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To golfers who score in the 70s - What's your story? - Page 3

post #37 of 63
Quote:
Originally Posted by Beachcomber View Post

(1.) Ball striking.

Ball Striking is critical.  You need to be able to keep the ball in play and hit fairways and greens consistently (above 45% on each IMO)... You don't need to be long to break 80.  But you need to be consistent and have tighter dispersion to prevent yourself from hitting into hazards and other junk that causes double bogeys on the card.

I hardly practice with my driver... I usually am hitting a lot of irons and focusing on my full swing (5i/6i/7i).  This has helped me learn a swing that can get me around the course and put me in position to score.  
If I'm inside 175yds... I really feel like I will have a legit look at birdie.  And at least get it near the hole - or somewhere on the green.
 
(2.) Short Game.

Once you get on or around the green - you need to be able to get the ball into the hole.  Therefore, Pitching / Chipping / Putting aka Short Game is key... Turn Bogeys into Pars with a quality short game by getting up and down.  And I can't tell you how many times I've birdied Par 5's where I was able to get up and down leaning on my short game.  It is a big part of being able to score and prevent bogeys.

(3.) Right Mental Attitude.

Breaking 80 isn't hard.  But you have to have the right mindset.  Confidence in your game is huge.  Knowing you can hit the shot is one thing.  Doing it is another.  You have to believe in yourself - because really - no one else will on the golf course.  It is in your hands to execute the shot.  And you gotta have the right mind to do it.

(4.) Instruction.

Get golf instruction.  If you don't know what you are doing... You're going to waste a lot of time working on bad habits.  Or just wasting your precious time and money.  Go and get a lesson from a reliable source that knows the game of golf.  Someone that is recognized within the industry.  Or at least someone that has a list of references and sources that they are a legit instructor.  Once you find that instructor - take their teachings as if it is doctrine.  Live by it. You have to digest it and believe it before you can act.

(5.) Hit Balls - Play, Play, Play, Practice, Practice, Practice.

You need to hit a lot of golf shots to learn how to score and play.  Go play the course, spend time at the range, or even invest in a home /indoor setup.  The point of the matter is this... You aren't going to get better by sitting on your couch watching TV - or farting around on the web.  Get your hands on a golf club and practice making swings.  Taking divots.  Hitting balls.  A golf swing needs to be fine tuned to where it becomes an unconscious move.  One that you can execute in front of your friends.  One that you can execute in front of strangers.  One that you can execute when skins are on the line.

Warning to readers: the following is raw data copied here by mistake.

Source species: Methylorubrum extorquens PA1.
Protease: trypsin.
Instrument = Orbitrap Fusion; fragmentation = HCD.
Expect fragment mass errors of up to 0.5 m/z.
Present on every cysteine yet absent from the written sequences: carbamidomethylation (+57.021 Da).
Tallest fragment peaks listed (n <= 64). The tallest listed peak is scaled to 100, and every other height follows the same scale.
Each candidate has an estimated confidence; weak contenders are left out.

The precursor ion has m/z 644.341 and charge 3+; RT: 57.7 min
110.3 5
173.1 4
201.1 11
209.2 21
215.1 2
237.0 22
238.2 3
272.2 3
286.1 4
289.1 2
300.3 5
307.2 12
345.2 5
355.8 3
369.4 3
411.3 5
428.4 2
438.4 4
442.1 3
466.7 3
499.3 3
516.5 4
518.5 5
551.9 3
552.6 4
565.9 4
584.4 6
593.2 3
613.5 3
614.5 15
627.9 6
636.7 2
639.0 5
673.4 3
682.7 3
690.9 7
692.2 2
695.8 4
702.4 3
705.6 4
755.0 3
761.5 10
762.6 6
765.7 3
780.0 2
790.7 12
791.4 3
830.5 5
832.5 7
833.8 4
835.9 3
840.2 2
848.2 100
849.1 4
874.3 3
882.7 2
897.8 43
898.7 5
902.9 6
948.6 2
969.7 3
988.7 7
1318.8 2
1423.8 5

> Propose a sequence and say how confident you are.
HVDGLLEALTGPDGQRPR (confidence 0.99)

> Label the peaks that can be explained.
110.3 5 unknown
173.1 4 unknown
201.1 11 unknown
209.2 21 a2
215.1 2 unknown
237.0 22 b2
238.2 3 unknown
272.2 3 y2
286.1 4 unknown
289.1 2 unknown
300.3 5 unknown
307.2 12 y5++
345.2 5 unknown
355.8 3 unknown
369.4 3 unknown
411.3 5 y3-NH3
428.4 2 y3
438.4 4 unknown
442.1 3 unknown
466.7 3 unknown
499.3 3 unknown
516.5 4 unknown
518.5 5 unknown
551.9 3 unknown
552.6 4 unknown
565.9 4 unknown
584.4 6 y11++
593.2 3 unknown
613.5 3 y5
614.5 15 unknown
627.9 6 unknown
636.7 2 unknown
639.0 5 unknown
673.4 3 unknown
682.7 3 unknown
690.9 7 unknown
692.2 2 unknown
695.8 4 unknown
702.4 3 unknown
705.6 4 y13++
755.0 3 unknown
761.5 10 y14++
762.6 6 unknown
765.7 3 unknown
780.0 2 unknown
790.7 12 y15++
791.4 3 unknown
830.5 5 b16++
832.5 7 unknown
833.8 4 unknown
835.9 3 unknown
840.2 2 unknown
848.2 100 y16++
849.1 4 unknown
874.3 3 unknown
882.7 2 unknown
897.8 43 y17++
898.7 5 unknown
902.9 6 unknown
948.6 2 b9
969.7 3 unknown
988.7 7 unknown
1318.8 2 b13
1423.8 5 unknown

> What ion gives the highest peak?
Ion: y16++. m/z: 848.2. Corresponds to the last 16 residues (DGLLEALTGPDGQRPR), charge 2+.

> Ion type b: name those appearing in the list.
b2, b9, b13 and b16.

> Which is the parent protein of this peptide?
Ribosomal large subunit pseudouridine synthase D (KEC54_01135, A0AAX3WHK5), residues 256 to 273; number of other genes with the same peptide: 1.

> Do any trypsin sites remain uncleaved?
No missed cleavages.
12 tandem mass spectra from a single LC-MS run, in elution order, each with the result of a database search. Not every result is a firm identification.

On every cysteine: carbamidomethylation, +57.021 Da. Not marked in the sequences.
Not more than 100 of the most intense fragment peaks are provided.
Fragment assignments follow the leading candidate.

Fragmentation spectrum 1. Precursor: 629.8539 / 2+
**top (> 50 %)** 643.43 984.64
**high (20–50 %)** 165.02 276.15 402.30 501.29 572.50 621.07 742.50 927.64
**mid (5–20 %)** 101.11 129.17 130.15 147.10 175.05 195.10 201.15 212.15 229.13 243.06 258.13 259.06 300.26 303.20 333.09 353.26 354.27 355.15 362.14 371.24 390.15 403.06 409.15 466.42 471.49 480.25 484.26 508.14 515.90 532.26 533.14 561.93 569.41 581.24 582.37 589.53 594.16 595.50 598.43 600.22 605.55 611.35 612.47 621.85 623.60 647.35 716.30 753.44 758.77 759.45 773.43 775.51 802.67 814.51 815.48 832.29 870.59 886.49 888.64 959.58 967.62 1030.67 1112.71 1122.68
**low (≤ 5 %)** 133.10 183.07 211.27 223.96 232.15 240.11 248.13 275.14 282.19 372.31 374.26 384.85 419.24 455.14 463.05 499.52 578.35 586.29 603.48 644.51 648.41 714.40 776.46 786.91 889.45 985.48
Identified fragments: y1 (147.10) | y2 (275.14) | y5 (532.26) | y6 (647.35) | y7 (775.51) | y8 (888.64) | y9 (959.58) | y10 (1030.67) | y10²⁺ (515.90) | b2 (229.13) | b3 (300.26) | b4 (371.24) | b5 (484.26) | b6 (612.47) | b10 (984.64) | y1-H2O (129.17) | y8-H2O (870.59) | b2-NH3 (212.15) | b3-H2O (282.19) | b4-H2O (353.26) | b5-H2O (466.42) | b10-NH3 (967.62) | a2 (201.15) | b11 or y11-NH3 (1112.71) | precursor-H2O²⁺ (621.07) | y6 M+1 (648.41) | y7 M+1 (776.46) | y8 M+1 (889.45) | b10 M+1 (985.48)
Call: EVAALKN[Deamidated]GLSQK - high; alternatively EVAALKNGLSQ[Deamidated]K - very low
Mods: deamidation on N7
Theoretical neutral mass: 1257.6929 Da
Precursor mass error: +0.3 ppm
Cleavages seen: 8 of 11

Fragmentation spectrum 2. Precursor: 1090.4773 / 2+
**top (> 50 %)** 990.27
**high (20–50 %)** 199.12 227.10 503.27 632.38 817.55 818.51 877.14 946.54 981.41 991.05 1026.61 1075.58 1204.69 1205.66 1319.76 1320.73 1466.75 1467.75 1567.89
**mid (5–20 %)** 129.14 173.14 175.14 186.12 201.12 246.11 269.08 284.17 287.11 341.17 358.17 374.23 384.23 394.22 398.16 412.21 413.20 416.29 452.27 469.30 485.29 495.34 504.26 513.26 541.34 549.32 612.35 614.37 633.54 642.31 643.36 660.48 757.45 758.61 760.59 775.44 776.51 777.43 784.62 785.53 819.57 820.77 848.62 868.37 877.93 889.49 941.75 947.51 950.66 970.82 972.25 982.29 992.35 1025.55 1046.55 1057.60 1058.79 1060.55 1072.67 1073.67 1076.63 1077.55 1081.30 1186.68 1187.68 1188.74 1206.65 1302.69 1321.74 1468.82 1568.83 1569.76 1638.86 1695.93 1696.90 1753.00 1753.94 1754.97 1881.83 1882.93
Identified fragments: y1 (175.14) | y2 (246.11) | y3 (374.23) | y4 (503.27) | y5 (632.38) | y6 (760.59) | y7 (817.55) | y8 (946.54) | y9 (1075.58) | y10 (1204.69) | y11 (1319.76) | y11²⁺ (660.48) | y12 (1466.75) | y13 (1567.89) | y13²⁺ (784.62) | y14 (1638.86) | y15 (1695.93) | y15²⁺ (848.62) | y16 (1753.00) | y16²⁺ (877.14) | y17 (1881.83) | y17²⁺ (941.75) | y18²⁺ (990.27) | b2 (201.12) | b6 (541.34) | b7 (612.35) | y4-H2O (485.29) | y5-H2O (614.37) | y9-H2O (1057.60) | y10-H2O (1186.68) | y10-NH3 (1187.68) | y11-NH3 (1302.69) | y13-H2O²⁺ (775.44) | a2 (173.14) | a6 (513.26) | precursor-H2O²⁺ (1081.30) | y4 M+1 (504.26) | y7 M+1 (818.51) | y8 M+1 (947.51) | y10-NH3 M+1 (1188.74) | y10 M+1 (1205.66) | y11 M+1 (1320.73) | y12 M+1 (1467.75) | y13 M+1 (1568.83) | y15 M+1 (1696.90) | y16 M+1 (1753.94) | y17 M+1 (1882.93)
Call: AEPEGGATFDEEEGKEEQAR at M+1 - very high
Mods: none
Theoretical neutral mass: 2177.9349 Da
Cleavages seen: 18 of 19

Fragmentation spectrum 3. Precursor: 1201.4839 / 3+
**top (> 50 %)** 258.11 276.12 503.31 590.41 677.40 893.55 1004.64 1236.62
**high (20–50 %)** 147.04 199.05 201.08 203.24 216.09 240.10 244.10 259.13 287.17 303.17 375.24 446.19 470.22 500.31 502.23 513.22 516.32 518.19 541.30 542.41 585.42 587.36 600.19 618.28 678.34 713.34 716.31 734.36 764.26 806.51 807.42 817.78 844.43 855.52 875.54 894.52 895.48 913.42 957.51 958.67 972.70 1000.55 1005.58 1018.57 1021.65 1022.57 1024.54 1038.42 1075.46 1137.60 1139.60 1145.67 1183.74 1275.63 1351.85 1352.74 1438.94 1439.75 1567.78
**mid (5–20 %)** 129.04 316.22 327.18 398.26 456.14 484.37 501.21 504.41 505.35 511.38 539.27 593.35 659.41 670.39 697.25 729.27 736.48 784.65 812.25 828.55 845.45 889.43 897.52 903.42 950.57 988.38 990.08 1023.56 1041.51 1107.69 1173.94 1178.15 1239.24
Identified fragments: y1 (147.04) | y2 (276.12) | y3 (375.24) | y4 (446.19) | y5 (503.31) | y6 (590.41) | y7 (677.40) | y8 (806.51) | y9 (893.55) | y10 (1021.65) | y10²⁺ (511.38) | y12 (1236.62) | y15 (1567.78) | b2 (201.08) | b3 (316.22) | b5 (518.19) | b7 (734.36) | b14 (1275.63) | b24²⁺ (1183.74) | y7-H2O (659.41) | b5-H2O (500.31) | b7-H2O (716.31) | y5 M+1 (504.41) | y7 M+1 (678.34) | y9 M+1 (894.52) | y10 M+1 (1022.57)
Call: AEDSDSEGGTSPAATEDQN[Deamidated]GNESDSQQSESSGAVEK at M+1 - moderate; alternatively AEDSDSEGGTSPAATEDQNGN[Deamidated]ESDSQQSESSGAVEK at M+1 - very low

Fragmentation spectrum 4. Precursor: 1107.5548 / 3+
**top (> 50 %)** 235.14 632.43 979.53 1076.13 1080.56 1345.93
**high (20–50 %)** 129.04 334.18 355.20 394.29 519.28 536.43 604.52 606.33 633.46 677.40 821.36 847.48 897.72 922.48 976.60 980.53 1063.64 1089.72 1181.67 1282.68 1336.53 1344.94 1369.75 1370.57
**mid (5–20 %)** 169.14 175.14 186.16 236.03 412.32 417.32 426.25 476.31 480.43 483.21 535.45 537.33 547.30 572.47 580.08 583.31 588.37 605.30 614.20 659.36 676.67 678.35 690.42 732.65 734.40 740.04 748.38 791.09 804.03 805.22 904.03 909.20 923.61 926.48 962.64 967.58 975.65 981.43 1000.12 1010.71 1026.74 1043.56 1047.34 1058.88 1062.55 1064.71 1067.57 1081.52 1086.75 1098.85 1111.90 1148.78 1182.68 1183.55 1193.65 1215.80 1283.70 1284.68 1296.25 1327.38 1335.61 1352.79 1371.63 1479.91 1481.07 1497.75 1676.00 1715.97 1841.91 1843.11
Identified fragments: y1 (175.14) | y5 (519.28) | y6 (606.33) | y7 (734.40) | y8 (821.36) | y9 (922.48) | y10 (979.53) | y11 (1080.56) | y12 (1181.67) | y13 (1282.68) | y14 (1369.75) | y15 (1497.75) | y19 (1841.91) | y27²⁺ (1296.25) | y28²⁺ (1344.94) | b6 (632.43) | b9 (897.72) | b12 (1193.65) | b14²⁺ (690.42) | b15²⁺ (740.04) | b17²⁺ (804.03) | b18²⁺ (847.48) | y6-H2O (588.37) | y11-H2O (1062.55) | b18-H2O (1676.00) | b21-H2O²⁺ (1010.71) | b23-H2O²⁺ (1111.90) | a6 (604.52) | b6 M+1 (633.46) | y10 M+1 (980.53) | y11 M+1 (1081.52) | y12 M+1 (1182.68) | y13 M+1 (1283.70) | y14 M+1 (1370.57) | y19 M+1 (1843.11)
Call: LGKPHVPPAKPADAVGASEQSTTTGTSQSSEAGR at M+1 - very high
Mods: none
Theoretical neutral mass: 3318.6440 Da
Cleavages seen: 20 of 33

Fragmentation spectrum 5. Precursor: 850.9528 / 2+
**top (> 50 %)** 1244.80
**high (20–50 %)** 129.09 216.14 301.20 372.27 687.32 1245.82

If you dedicate yourself to the game... Breaking 80 is easy.  The problem with 98% of the world is that they want to take an easy route.  The game of golf has no short cuts.
Great post.
post #38 of 63

^ ditto

 

Quote:

Originally Posted by gr8golf View Post

1) How long did it take to break 70? If it took you 2 years, was that 2 years from the first time you picked up a golf club, or did you just play around for the first year and then take the second year seriously?

2) What methods did you follow? Did you pick and choose from different instructors, books, DVDs, or even just watching tips on the golf channel? Did you follow a single set method/book/DVD/instructor and follow it like it was your bible?

3) What does it take to score in the 70s consistently (in your opinion of course)? A consistent swing? A good mental game? 70% mechanics 30% mental? Please share.

1)  I quit tennis in 2004 at age 31 and I got hooked on golf.  My scores have slowly decreased over the years and I broke 80 for the first time in 2008, and shot even par for the first time last summer.  I play 40-60 rounds of golf each year.  I practice at home and a rarely go to the range.

 

2)  I've read close to 30 golf instructional books, taken a handful of lessons, and the golf channel is on my TV everytime I watch TV without my wife.  I watch tour players swings that I like during competitive rounds over and over looking at everything from set-up, takeaway, wrist-set, follow-through, etc.  I did the same thing with tennis when I played at the collegiate level.